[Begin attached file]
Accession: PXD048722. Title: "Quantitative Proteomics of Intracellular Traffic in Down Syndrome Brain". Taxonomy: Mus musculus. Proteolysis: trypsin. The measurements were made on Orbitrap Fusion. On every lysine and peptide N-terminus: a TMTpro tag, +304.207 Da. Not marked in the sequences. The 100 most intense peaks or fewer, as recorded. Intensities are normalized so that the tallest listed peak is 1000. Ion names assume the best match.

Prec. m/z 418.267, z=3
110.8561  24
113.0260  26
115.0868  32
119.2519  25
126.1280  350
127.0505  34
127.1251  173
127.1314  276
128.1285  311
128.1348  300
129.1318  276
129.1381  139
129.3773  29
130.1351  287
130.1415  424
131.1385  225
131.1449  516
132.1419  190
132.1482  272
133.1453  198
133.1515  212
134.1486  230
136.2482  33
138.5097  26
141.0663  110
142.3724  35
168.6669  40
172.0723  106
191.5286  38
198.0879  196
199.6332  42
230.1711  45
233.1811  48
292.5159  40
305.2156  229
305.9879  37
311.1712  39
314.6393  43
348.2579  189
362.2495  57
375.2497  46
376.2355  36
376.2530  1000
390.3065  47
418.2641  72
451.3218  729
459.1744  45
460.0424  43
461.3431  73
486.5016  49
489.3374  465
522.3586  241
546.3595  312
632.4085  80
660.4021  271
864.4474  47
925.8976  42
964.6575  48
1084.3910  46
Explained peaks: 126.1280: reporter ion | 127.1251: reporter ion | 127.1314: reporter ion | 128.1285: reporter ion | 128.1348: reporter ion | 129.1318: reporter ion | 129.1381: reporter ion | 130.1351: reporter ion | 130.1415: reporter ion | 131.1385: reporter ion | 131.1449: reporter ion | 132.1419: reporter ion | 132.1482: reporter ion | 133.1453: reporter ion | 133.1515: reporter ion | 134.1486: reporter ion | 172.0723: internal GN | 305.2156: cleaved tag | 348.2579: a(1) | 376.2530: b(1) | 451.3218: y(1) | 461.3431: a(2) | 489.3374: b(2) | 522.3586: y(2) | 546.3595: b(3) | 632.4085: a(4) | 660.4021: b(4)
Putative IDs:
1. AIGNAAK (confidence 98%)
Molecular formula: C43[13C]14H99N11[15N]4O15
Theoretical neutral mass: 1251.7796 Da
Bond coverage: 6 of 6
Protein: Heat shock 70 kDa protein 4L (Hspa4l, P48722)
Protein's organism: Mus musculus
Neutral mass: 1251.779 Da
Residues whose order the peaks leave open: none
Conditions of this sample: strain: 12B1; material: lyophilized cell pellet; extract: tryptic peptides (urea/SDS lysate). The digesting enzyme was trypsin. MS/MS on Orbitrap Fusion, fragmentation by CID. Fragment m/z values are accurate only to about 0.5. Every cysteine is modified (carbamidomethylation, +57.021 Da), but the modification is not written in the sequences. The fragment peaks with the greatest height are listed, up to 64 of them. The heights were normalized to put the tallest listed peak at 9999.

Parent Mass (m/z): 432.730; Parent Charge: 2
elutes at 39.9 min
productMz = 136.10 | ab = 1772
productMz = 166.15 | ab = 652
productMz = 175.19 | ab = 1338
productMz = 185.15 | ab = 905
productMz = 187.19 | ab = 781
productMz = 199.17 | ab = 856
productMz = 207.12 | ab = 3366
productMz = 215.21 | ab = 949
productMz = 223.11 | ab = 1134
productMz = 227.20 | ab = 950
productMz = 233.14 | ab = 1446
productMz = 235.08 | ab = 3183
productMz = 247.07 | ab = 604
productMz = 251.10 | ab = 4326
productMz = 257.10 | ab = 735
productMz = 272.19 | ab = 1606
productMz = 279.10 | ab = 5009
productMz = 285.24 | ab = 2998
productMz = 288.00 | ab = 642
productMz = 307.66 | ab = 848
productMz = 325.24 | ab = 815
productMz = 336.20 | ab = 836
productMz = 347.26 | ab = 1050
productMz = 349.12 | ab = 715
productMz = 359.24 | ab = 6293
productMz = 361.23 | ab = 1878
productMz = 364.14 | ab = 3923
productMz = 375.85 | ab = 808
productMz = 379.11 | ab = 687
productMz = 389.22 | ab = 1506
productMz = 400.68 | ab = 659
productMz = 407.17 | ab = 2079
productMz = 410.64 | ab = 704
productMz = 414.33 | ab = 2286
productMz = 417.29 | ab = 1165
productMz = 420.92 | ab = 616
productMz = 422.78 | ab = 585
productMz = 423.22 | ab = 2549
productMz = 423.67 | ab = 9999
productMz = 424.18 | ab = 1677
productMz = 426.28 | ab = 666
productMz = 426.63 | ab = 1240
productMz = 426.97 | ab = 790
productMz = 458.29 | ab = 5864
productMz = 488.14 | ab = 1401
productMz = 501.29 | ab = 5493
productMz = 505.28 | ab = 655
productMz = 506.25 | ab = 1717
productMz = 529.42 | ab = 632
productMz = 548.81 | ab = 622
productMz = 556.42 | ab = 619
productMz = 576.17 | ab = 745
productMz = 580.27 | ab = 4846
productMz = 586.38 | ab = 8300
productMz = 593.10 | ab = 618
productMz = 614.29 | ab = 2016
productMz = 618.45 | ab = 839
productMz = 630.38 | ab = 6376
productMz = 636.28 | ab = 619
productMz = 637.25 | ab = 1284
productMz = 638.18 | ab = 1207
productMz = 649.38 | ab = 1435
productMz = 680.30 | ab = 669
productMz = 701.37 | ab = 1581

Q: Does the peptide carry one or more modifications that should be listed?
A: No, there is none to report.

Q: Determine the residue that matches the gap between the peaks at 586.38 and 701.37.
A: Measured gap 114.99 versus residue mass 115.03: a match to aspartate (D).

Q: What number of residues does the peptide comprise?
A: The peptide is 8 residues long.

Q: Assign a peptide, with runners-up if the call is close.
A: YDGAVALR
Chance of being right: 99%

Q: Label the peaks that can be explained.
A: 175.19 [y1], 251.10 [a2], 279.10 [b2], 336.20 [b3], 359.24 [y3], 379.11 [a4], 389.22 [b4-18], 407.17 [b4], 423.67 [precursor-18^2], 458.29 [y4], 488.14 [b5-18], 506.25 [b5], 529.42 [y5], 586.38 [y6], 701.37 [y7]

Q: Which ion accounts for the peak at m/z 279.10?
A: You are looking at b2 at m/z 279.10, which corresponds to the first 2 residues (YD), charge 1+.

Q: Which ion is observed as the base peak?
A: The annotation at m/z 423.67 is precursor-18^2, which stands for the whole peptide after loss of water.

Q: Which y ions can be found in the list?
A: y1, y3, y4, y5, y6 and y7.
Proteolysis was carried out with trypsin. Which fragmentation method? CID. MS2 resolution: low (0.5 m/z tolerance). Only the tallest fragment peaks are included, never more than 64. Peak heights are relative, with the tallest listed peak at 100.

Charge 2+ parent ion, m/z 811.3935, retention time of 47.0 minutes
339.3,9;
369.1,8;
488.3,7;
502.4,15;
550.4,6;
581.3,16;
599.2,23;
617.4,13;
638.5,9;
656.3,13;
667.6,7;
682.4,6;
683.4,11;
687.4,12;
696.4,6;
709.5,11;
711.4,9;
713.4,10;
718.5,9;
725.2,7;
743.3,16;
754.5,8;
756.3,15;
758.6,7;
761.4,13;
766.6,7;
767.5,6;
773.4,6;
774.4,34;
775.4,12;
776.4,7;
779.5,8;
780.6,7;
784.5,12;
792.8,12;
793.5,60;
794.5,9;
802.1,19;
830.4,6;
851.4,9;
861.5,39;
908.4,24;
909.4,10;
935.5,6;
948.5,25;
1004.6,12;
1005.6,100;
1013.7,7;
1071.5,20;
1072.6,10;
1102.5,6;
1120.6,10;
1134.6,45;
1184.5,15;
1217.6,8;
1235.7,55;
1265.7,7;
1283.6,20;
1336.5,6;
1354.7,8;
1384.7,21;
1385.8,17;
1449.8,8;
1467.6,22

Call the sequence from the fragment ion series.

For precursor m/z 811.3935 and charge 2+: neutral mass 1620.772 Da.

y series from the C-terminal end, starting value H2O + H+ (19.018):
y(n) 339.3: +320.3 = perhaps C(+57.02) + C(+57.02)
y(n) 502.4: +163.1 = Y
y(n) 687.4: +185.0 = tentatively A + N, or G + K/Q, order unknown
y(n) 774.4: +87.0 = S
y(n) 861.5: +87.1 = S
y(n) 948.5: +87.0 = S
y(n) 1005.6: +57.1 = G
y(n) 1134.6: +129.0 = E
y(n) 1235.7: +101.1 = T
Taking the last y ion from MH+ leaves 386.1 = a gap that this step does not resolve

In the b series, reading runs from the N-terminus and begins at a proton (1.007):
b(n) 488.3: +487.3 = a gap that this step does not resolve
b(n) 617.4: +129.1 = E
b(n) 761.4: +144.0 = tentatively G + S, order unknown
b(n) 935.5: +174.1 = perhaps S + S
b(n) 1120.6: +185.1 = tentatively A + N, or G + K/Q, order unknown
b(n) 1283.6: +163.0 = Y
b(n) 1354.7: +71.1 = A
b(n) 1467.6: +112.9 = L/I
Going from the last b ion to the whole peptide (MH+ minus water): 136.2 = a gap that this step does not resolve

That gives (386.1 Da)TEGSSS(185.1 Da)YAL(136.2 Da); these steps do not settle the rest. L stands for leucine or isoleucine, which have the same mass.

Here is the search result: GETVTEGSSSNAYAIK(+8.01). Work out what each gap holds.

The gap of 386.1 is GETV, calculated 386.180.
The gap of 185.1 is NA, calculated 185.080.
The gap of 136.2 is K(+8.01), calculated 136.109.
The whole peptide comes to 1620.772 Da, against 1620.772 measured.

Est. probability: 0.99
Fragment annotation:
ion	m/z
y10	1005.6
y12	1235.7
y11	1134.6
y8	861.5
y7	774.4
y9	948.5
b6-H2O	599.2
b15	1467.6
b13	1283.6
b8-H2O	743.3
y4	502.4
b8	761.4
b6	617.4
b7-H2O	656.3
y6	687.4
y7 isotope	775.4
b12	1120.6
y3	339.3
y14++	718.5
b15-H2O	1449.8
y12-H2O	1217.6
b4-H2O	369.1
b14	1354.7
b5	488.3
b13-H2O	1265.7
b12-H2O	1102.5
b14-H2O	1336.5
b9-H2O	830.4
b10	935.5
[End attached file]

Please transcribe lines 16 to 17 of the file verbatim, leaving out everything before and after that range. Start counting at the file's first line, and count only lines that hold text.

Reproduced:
130.1351  287
130.1415  424